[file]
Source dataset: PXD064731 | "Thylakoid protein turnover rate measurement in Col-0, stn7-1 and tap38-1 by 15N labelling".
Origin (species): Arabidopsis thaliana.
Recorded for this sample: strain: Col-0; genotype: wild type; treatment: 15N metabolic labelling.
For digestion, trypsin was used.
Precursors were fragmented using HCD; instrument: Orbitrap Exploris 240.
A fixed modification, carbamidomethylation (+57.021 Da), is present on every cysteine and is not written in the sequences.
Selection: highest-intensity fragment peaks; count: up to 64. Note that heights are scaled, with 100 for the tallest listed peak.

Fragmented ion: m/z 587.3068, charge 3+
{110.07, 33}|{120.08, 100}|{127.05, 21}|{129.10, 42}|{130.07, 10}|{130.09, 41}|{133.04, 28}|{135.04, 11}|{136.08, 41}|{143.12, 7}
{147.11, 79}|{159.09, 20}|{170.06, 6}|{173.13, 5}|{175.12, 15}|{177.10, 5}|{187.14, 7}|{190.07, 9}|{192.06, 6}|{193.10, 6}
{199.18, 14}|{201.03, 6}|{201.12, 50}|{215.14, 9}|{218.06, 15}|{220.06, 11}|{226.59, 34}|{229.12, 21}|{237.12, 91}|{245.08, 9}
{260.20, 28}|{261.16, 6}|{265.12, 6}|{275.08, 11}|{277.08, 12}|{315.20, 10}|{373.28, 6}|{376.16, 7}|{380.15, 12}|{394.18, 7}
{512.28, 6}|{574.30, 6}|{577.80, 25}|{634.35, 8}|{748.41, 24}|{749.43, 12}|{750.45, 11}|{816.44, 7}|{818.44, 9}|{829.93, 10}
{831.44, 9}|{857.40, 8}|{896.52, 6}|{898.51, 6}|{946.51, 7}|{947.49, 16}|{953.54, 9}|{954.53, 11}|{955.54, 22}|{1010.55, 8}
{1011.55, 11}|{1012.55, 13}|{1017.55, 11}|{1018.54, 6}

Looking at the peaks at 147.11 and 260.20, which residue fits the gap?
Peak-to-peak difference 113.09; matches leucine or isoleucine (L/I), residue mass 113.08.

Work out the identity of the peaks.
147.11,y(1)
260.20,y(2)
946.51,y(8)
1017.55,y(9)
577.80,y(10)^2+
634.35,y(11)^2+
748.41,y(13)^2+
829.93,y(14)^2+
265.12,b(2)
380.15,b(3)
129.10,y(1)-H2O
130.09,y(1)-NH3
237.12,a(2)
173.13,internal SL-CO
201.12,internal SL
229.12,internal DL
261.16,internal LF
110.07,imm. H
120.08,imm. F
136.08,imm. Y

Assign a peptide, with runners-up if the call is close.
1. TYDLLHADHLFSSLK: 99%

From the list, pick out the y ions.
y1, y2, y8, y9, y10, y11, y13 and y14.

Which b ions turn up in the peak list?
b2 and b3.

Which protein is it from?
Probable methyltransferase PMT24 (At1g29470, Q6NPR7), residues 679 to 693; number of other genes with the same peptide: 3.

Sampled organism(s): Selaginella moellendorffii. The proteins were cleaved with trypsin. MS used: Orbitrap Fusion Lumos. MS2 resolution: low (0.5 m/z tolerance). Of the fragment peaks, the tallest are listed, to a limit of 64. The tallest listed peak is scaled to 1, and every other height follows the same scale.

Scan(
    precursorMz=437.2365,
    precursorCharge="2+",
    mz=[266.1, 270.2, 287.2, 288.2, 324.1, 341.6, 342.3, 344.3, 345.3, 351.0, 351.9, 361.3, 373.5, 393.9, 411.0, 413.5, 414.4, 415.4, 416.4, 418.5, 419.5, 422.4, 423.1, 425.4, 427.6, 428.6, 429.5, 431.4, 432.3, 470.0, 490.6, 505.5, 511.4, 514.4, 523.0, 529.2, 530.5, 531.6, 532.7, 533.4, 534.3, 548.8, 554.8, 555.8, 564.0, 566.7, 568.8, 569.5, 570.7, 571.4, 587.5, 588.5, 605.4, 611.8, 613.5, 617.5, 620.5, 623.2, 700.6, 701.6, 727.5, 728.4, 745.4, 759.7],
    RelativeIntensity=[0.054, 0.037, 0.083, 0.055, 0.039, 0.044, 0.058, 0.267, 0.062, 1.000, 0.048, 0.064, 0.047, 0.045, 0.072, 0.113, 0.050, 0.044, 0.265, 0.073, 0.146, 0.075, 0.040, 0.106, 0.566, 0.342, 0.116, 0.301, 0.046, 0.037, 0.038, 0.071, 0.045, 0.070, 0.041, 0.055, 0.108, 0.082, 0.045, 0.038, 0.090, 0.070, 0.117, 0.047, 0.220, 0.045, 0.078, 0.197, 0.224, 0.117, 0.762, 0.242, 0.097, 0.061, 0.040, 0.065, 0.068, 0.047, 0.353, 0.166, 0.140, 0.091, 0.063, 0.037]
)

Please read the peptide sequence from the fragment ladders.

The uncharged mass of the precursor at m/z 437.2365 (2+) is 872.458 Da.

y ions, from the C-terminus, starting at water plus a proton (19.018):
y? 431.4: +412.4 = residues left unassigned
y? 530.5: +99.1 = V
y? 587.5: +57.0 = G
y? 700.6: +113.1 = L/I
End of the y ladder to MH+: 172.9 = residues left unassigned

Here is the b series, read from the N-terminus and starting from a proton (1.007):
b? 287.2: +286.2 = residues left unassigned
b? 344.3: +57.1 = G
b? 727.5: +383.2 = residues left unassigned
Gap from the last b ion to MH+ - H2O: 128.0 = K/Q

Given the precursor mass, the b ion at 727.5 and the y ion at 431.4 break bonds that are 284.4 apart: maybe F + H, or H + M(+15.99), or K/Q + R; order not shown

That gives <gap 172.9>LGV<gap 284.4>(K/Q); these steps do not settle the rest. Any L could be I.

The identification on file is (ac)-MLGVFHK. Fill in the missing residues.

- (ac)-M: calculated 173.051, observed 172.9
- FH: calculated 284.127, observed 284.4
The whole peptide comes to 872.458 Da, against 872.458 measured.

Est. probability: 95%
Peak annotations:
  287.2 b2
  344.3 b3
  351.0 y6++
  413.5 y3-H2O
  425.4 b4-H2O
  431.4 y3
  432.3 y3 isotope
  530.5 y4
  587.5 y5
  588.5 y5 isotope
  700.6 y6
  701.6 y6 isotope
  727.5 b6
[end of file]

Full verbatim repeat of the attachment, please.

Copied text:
Source dataset: PXD064731 | "Thylakoid protein turnover rate measurement in Col-0, stn7-1 and tap38-1 by 15N labelling".
Origin (species): Arabidopsis thaliana.
Recorded for this sample: strain: Col-0; genotype: wild type; treatment: 15N metabolic labelling.
For digestion, trypsin was used.
Precursors were fragmented using HCD; instrument: Orbitrap Exploris 240.
A fixed modification, carbamidomethylation (+57.021 Da), is present on every cysteine and is not written in the sequences.
Selection: highest-intensity fragment peaks; count: up to 64. Note that heights are scaled, with 100 for the tallest listed peak.

Fragmented ion: m/z 587.3068, charge 3+
{110.07, 33}|{120.08, 100}|{127.05, 21}|{129.10, 42}|{130.07, 10}|{130.09, 41}|{133.04, 28}|{135.04, 11}|{136.08, 41}|{143.12, 7}
{147.11, 79}|{159.09, 20}|{170.06, 6}|{173.13, 5}|{175.12, 15}|{177.10, 5}|{187.14, 7}|{190.07, 9}|{192.06, 6}|{193.10, 6}
{199.18, 14}|{201.03, 6}|{201.12, 50}|{215.14, 9}|{218.06, 15}|{220.06, 11}|{226.59, 34}|{229.12, 21}|{237.12, 91}|{245.08, 9}
{260.20, 28}|{261.16, 6}|{265.12, 6}|{275.08, 11}|{277.08, 12}|{315.20, 10}|{373.28, 6}|{376.16, 7}|{380.15, 12}|{394.18, 7}
{512.28, 6}|{574.30, 6}|{577.80, 25}|{634.35, 8}|{748.41, 24}|{749.43, 12}|{750.45, 11}|{816.44, 7}|{818.44, 9}|{829.93, 10}
{831.44, 9}|{857.40, 8}|{896.52, 6}|{898.51, 6}|{946.51, 7}|{947.49, 16}|{953.54, 9}|{954.53, 11}|{955.54, 22}|{1010.55, 8}
{1011.55, 11}|{1012.55, 13}|{1017.55, 11}|{1018.54, 6}

Looking at the peaks at 147.11 and 260.20, which residue fits the gap?
Peak-to-peak difference 113.09; matches leucine or isoleucine (L/I), residue mass 113.08.

Work out the identity of the peaks.
147.11,y(1)
260.20,y(2)
946.51,y(8)
1017.55,y(9)
577.80,y(10)^2+
634.35,y(11)^2+
748.41,y(13)^2+
829.93,y(14)^2+
265.12,b(2)
380.15,b(3)
129.10,y(1)-H2O
130.09,y(1)-NH3
237.12,a(2)
173.13,internal SL-CO
201.12,internal SL
229.12,internal DL
261.16,internal LF
110.07,imm. H
120.08,imm. F
136.08,imm. Y

Assign a peptide, with runners-up if the call is close.
1. TYDLLHADHLFSSLK: 99%

From the list, pick out the y ions.
y1, y2, y8, y9, y10, y11, y13 and y14.

Which b ions turn up in the peak list?
b2 and b3.

Which protein is it from?
Probable methyltransferase PMT24 (At1g29470, Q6NPR7), residues 679 to 693; number of other genes with the same peptide: 3.

Sampled organism(s): Selaginella moellendorffii. The proteins were cleaved with trypsin. MS used: Orbitrap Fusion Lumos. MS2 resolution: low (0.5 m/z tolerance). Of the fragment peaks, the tallest are listed, to a limit of 64. The tallest listed peak is scaled to 1, and every other height follows the same scale.

Scan(
    precursorMz=437.2365,
    precursorCharge="2+",
    mz=[266.1, 270.2, 287.2, 288.2, 324.1, 341.6, 342.3, 344.3, 345.3, 351.0, 351.9, 361.3, 373.5, 393.9, 411.0, 413.5, 414.4, 415.4, 416.4, 418.5, 419.5, 422.4, 423.1, 425.4, 427.6, 428.6, 429.5, 431.4, 432.3, 470.0, 490.6, 505.5, 511.4, 514.4, 523.0, 529.2, 530.5, 531.6, 532.7, 533.4, 534.3, 548.8, 554.8, 555.8, 564.0, 566.7, 568.8, 569.5, 570.7, 571.4, 587.5, 588.5, 605.4, 611.8, 613.5, 617.5, 620.5, 623.2, 700.6, 701.6, 727.5, 728.4, 745.4, 759.7],
    RelativeIntensity=[0.054, 0.037, 0.083, 0.055, 0.039, 0.044, 0.058, 0.267, 0.062, 1.000, 0.048, 0.064, 0.047, 0.045, 0.072, 0.113, 0.050, 0.044, 0.265, 0.073, 0.146, 0.075, 0.040, 0.106, 0.566, 0.342, 0.116, 0.301, 0.046, 0.037, 0.038, 0.071, 0.045, 0.070, 0.041, 0.055, 0.108, 0.082, 0.045, 0.038, 0.090, 0.070, 0.117, 0.047, 0.220, 0.045, 0.078, 0.197, 0.224, 0.117, 0.762, 0.242, 0.097, 0.061, 0.040, 0.065, 0.068, 0.047, 0.353, 0.166, 0.140, 0.091, 0.063, 0.037]
)

Please read the peptide sequence from the fragment ladders.

The uncharged mass of the precursor at m/z 437.2365 (2+) is 872.458 Da.

y ions, from the C-terminus, starting at water plus a proton (19.018):
y? 431.4: +412.4 = residues left unassigned
y? 530.5: +99.1 = V
y? 587.5: +57.0 = G
y? 700.6: +113.1 = L/I
End of the y ladder to MH+: 172.9 = residues left unassigned

Here is the b series, read from the N-terminus and starting from a proton (1.007):
b? 287.2: +286.2 = residues left unassigned
b? 344.3: +57.1 = G
b? 727.5: +383.2 = residues left unassigned
Gap from the last b ion to MH+ - H2O: 128.0 = K/Q

Given the precursor mass, the b ion at 727.5 and the y ion at 431.4 break bonds that are 284.4 apart: maybe F + H, or H + M(+15.99), or K/Q + R; order not shown

That gives <gap 172.9>LGV<gap 284.4>(K/Q); these steps do not settle the rest. Any L could be I.

The identification on file is (ac)-MLGVFHK. Fill in the missing residues.

- (ac)-M: calculated 173.051, observed 172.9
- FH: calculated 284.127, observed 284.4
The whole peptide comes to 872.458 Da, against 872.458 measured.

Est. probability: 95%
Peak annotations:
  287.2 b2
  344.3 b3
  351.0 y6++
  413.5 y3-H2O
  425.4 b4-H2O
  431.4 y3
  432.3 y3 isotope
  530.5 y4
  587.5 y5
  588.5 y5 isotope
  700.6 y6
  701.6 y6 isotope
  727.5 b6